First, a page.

I experienced a near-tragic situation in my home recently that opened my eyes not only to the belief that my deceased parents continue to protect me and my family, but it also made me keenly aware of how fleeting life can be. It’s been almost 10 years since I moved back into the house I grew up in. I decided to return to it a few months after the deaths of my parents who had been living there for over 40 years.

My mother took her own life a few days before my father died, when she realized that he would not be coming home from a hospice. I sometimes wonder if my mother regretted her decision and now in spirit she continues to do what she can to help me and my children. When my mother was alive, she used to talk about how intrigued she was at the prospect of coming back as a “ghost” after her death. In fact, it appears to me now that she may be able to be of more assistance in spirit form than when she was alive.

There are a lot of great things about living in the house I grew up in. It makes me feel grounded and gives me a solid sense of truly belonging somewhere. I am also discovering that it may be even more special advantages than I realize. Every once in awhile I sense the presence of my father and mother in my house. It’s always a very non-threatening and subtle feeling. Once in a while I am made aware of their presences by a familiar scent. Sometimes I even see what’s best described as tiny silver colored sparkles that resemble a camera flash. I have wondered if it was just my eyes playing tricks on me, but after what occurred in my 16-year-old daughter’s bedroom a couple of weekends ago, I am becoming convinced that my parents are still around, trying to be helpful. In this particular case I believe one or both of their spirits intervened in our lives to rescue us from a potentially deadly fire .

My daughter’s bedroom is in the basement of our home. On this particular evening, my daughter had two girlfriends sleeping over. They had lighted some candles around the room and thought they had blown all of them out before they went to sleep. One of them however, was hidden behind a large picture frame on a wicker table and as a result my daughter didn’t see it and failed to blow it out before going to bed. I had no idea what had taken place the previous night. All I knew was when I woke up I smelled a fire.

The next morning my daughter was visibly shaken but also tremendously relieved as she began to explain to me why I smelled smoke in the house. She told me that she and the other girls had been sound asleep for over two hours when she abruptly woke up with a sense of urgency. She commented about how almost nothing is able to rise her once she has fallen asleep. She couldn’t understand what prompted her sit up and feel wide awake at the precise moment necessary to avoid the danger lurking in her room. When my daughter sat up in bed she immediately saw the table the forgotten candle had been engulfed in flames. She woke up the other girls and they managed to stay calm enough to throw a blanket on the fire and run to get pails of water to extinguish it as it was about to catch onto a wall. My instant reaction was that my mom and dad had something to do with the timing.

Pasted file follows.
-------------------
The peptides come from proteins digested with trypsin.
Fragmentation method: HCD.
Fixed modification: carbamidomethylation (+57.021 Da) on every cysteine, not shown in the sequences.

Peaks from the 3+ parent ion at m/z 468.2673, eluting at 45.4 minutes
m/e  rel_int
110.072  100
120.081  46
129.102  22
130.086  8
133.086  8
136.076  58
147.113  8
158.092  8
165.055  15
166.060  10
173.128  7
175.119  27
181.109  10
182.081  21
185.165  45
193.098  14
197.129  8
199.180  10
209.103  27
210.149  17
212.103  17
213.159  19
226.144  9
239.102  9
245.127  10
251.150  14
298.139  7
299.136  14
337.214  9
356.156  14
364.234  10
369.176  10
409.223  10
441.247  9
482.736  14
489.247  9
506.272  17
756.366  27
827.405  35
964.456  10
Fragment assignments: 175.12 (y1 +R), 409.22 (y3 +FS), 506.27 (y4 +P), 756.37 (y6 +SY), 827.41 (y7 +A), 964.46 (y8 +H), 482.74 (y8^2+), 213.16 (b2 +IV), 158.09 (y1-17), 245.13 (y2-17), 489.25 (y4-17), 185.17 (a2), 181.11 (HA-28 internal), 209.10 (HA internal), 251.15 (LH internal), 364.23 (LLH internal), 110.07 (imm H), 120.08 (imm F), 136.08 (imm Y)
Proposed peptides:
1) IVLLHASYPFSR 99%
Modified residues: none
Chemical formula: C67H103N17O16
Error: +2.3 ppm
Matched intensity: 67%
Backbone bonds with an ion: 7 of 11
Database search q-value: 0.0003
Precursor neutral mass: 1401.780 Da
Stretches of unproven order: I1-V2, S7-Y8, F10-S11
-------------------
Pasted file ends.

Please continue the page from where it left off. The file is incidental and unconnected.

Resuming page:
The next day, my daughter I were still pretty shaken up about the fire and our thoughts about how much worse it could have been had she not woken up when she did. I had to open our doors and windows for a few hours in order to rid the house of the smell of smoke. Now, even several days later, I can still smell the memories of that night when I go in the basement.

It serves as a reminder to me that the life I normally take for granted could have literally gone up in flames in a matter of minutes. In the weeks prior to the fire, I had been telling myself that I had to figure out a way to stop making big deals out of the small things and learn to lighten up. My daily ritual of self-imposed deadlines had gradually taken control and had pushed me out of the present moment. The fire helped me to remind me that the way I was living was silly because the present moment is all there is. It’s also comforting to think that the spirits of my parents may very well be with me in the present moment.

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Karen Barta-Gaskell is a native Minnesotan from Minneapolis who has worked in radio and television journalism for more than 20 years as a newscaster and reporter in the Twin Cities, Duluth and Oklahoma City. She continues to work in communications, in addition to her freelance writing. Contact her by e-mail at kjgaskell@att.net Copyright (c) 2001 Karen Barta-Gaskell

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